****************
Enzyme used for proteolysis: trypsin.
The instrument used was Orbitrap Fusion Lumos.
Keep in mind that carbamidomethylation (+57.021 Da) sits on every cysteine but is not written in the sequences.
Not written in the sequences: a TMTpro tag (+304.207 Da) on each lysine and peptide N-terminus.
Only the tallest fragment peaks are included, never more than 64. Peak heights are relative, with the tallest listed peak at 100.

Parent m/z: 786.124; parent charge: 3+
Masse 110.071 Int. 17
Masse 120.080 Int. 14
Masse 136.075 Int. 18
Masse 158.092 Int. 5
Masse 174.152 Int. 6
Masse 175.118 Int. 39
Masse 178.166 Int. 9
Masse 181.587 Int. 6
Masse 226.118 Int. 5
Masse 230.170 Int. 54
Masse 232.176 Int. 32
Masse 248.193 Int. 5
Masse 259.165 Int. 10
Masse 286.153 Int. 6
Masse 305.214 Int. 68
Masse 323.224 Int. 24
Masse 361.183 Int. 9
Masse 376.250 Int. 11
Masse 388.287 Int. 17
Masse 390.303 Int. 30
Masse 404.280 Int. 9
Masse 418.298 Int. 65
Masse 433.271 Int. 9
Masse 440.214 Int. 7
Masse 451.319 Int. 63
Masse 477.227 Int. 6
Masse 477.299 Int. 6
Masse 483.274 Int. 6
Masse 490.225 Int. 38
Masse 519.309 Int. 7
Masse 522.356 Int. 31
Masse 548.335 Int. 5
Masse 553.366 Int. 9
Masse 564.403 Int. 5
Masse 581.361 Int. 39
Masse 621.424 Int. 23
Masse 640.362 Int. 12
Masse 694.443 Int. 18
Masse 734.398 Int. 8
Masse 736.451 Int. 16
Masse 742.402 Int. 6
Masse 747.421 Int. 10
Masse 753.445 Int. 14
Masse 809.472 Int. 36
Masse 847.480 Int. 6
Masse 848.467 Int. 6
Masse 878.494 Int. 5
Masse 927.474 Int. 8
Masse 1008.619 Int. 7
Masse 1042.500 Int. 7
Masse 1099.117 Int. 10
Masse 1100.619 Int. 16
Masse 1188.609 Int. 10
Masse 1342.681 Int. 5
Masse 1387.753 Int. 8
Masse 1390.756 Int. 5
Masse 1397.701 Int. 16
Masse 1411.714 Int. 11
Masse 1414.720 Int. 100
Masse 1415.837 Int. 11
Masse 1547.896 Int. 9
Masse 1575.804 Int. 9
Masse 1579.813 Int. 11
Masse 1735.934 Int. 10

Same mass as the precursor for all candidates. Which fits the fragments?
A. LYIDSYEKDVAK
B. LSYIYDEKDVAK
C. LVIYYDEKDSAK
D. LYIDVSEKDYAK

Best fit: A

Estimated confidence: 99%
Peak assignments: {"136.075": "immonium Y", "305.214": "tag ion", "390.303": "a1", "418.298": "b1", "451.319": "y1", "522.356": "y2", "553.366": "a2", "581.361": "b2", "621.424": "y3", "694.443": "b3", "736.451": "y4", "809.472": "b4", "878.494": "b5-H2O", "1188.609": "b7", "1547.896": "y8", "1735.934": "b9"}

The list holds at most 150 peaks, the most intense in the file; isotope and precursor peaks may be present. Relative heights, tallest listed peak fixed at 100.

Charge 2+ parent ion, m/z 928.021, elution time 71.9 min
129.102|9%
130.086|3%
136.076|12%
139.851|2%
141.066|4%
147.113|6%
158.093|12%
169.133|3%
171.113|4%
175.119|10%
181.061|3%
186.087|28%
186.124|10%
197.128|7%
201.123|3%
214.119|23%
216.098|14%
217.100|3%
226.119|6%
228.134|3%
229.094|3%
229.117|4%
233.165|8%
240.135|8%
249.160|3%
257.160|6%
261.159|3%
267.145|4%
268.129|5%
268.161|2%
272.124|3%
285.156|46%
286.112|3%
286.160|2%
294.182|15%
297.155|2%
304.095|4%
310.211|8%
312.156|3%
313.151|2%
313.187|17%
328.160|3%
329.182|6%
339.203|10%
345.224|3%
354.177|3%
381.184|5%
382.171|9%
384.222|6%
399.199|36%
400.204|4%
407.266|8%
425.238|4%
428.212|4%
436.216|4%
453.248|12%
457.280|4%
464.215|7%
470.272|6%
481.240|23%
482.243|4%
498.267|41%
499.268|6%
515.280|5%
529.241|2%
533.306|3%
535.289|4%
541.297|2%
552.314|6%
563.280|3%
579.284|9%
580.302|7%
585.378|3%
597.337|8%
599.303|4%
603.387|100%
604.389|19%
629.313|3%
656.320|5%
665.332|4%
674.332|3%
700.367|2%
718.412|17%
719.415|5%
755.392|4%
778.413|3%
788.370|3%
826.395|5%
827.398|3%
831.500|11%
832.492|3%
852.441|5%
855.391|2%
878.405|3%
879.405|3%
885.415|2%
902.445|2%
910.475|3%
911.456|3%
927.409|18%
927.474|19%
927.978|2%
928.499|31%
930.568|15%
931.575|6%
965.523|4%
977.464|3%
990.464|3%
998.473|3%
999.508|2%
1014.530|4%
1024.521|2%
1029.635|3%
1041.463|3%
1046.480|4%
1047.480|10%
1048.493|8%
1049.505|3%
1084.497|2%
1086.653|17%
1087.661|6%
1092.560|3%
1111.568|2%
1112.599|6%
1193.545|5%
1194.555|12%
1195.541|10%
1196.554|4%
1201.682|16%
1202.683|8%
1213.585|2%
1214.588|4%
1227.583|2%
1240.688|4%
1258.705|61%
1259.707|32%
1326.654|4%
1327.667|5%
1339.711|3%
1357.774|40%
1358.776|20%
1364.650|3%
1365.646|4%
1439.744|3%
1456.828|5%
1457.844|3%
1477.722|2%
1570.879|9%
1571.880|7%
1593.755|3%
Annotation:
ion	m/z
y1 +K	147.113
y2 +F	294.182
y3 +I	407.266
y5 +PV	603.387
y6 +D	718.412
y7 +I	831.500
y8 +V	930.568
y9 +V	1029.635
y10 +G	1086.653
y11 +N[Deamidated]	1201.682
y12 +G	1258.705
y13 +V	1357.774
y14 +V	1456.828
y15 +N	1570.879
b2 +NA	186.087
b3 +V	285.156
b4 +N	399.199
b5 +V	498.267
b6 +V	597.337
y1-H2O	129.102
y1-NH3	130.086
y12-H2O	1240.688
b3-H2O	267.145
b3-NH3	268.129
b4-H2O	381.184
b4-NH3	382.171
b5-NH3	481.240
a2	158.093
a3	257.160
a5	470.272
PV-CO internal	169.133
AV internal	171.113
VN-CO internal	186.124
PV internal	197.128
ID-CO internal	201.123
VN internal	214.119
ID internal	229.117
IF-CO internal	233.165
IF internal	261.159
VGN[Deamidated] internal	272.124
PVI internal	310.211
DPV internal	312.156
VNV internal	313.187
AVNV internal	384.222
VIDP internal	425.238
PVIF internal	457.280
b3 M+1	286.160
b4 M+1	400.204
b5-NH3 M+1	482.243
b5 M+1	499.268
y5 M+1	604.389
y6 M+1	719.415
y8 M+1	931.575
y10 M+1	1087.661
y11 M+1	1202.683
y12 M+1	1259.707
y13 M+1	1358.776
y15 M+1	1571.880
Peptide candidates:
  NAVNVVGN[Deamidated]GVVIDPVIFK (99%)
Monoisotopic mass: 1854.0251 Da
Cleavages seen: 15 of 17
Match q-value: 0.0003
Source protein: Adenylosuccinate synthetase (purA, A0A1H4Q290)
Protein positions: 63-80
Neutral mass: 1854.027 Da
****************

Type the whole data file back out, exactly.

Enzyme used for proteolysis: trypsin.
The instrument used was Orbitrap Fusion Lumos.
Keep in mind that carbamidomethylation (+57.021 Da) sits on every cysteine but is not written in the sequences.
Not written in the sequences: a TMTpro tag (+304.207 Da) on each lysine and peptide N-terminus.
Only the tallest fragment peaks are included, never more than 64. Peak heights are relative, with the tallest listed peak at 100.

Parent m/z: 786.124; parent charge: 3+
Masse 110.071 Int. 17
Masse 120.080 Int. 14
Masse 136.075 Int. 18
Masse 158.092 Int. 5
Masse 174.152 Int. 6
Masse 175.118 Int. 39
Masse 178.166 Int. 9
Masse 181.587 Int. 6
Masse 226.118 Int. 5
Masse 230.170 Int. 54
Masse 232.176 Int. 32
Masse 248.193 Int. 5
Masse 259.165 Int. 10
Masse 286.153 Int. 6
Masse 305.214 Int. 68
Masse 323.224 Int. 24
Masse 361.183 Int. 9
Masse 376.250 Int. 11
Masse 388.287 Int. 17
Masse 390.303 Int. 30
Masse 404.280 Int. 9
Masse 418.298 Int. 65
Masse 433.271 Int. 9
Masse 440.214 Int. 7
Masse 451.319 Int. 63
Masse 477.227 Int. 6
Masse 477.299 Int. 6
Masse 483.274 Int. 6
Masse 490.225 Int. 38
Masse 519.309 Int. 7
Masse 522.356 Int. 31
Masse 548.335 Int. 5
Masse 553.366 Int. 9
Masse 564.403 Int. 5
Masse 581.361 Int. 39
Masse 621.424 Int. 23
Masse 640.362 Int. 12
Masse 694.443 Int. 18
Masse 734.398 Int. 8
Masse 736.451 Int. 16
Masse 742.402 Int. 6
Masse 747.421 Int. 10
Masse 753.445 Int. 14
Masse 809.472 Int. 36
Masse 847.480 Int. 6
Masse 848.467 Int. 6
Masse 878.494 Int. 5
Masse 927.474 Int. 8
Masse 1008.619 Int. 7
Masse 1042.500 Int. 7
Masse 1099.117 Int. 10
Masse 1100.619 Int. 16
Masse 1188.609 Int. 10
Masse 1342.681 Int. 5
Masse 1387.753 Int. 8
Masse 1390.756 Int. 5
Masse 1397.701 Int. 16
Masse 1411.714 Int. 11
Masse 1414.720 Int. 100
Masse 1415.837 Int. 11
Masse 1547.896 Int. 9
Masse 1575.804 Int. 9
Masse 1579.813 Int. 11
Masse 1735.934 Int. 10

Same mass as the precursor for all candidates. Which fits the fragments?
A. LYIDSYEKDVAK
B. LSYIYDEKDVAK
C. LVIYYDEKDSAK
D. LYIDVSEKDYAK

Best fit: A

Estimated confidence: 99%
Peak assignments: {"136.075": "immonium Y", "305.214": "tag ion", "390.303": "a1", "418.298": "b1", "451.319": "y1", "522.356": "y2", "553.366": "a2", "581.361": "b2", "621.424": "y3", "694.443": "b3", "736.451": "y4", "809.472": "b4", "878.494": "b5-H2O", "1188.609": "b7", "1547.896": "y8", "1735.934": "b9"}

The list holds at most 150 peaks, the most intense in the file; isotope and precursor peaks may be present. Relative heights, tallest listed peak fixed at 100.

Charge 2+ parent ion, m/z 928.021, elution time 71.9 min
129.102|9%
130.086|3%
136.076|12%
139.851|2%
141.066|4%
147.113|6%
158.093|12%
169.133|3%
171.113|4%
175.119|10%
181.061|3%
186.087|28%
186.124|10%
197.128|7%
201.123|3%
214.119|23%
216.098|14%
217.100|3%
226.119|6%
228.134|3%
229.094|3%
229.117|4%
233.165|8%
240.135|8%
249.160|3%
257.160|6%
261.159|3%
267.145|4%
268.129|5%
268.161|2%
272.124|3%
285.156|46%
286.112|3%
286.160|2%
294.182|15%
297.155|2%
304.095|4%
310.211|8%
312.156|3%
313.151|2%
313.187|17%
328.160|3%
329.182|6%
339.203|10%
345.224|3%
354.177|3%
381.184|5%
382.171|9%
384.222|6%
399.199|36%
400.204|4%
407.266|8%
425.238|4%
428.212|4%
436.216|4%
453.248|12%
457.280|4%
464.215|7%
470.272|6%
481.240|23%
482.243|4%
498.267|41%
499.268|6%
515.280|5%
529.241|2%
533.306|3%
535.289|4%
541.297|2%
552.314|6%
563.280|3%
579.284|9%
580.302|7%
585.378|3%
597.337|8%
599.303|4%
603.387|100%
604.389|19%
629.313|3%
656.320|5%
665.332|4%
674.332|3%
700.367|2%
718.412|17%
719.415|5%
755.392|4%
778.413|3%
788.370|3%
826.395|5%
827.398|3%
831.500|11%
832.492|3%
852.441|5%
855.391|2%
878.405|3%
879.405|3%
885.415|2%
902.445|2%
910.475|3%
911.456|3%
927.409|18%
927.474|19%
927.978|2%
928.499|31%
930.568|15%
931.575|6%
965.523|4%
977.464|3%
990.464|3%
998.473|3%
999.508|2%
1014.530|4%
1024.521|2%
1029.635|3%
1041.463|3%
1046.480|4%
1047.480|10%
1048.493|8%
1049.505|3%
1084.497|2%
1086.653|17%
1087.661|6%
1092.560|3%
1111.568|2%
1112.599|6%
1193.545|5%
1194.555|12%
1195.541|10%
1196.554|4%
1201.682|16%
1202.683|8%
1213.585|2%
1214.588|4%
1227.583|2%
1240.688|4%
1258.705|61%
1259.707|32%
1326.654|4%
1327.667|5%
1339.711|3%
1357.774|40%
1358.776|20%
1364.650|3%
1365.646|4%
1439.744|3%
1456.828|5%
1457.844|3%
1477.722|2%
1570.879|9%
1571.880|7%
1593.755|3%
Annotation:
ion	m/z
y1 +K	147.113
y2 +F	294.182
y3 +I	407.266
y5 +PV	603.387
y6 +D	718.412
y7 +I	831.500
y8 +V	930.568
y9 +V	1029.635
y10 +G	1086.653
y11 +N[Deamidated]	1201.682
y12 +G	1258.705
y13 +V	1357.774
y14 +V	1456.828
y15 +N	1570.879
b2 +NA	186.087
b3 +V	285.156
b4 +N	399.199
b5 +V	498.267
b6 +V	597.337
y1-H2O	129.102
y1-NH3	130.086
y12-H2O	1240.688
b3-H2O	267.145
b3-NH3	268.129
b4-H2O	381.184
b4-NH3	382.171
b5-NH3	481.240
a2	158.093
a3	257.160
a5	470.272
PV-CO internal	169.133
AV internal	171.113
VN-CO internal	186.124
PV internal	197.128
ID-CO internal	201.123
VN internal	214.119
ID internal	229.117
IF-CO internal	233.165
IF internal	261.159
VGN[Deamidated] internal	272.124
PVI internal	310.211
DPV internal	312.156
VNV internal	313.187
AVNV internal	384.222
VIDP internal	425.238
PVIF internal	457.280
b3 M+1	286.160
b4 M+1	400.204
b5-NH3 M+1	482.243
b5 M+1	499.268
y5 M+1	604.389
y6 M+1	719.415
y8 M+1	931.575
y10 M+1	1087.661
y11 M+1	1202.683
y12 M+1	1259.707
y13 M+1	1358.776
y15 M+1	1571.880
Peptide candidates:
  NAVNVVGN[Deamidated]GVVIDPVIFK (99%)
Monoisotopic mass: 1854.0251 Da
Cleavages seen: 15 of 17
Match q-value: 0.0003
Source protein: Adenylosuccinate synthetase (purA, A0A1H4Q290)
Protein positions: 63-80
Neutral mass: 1854.027 Da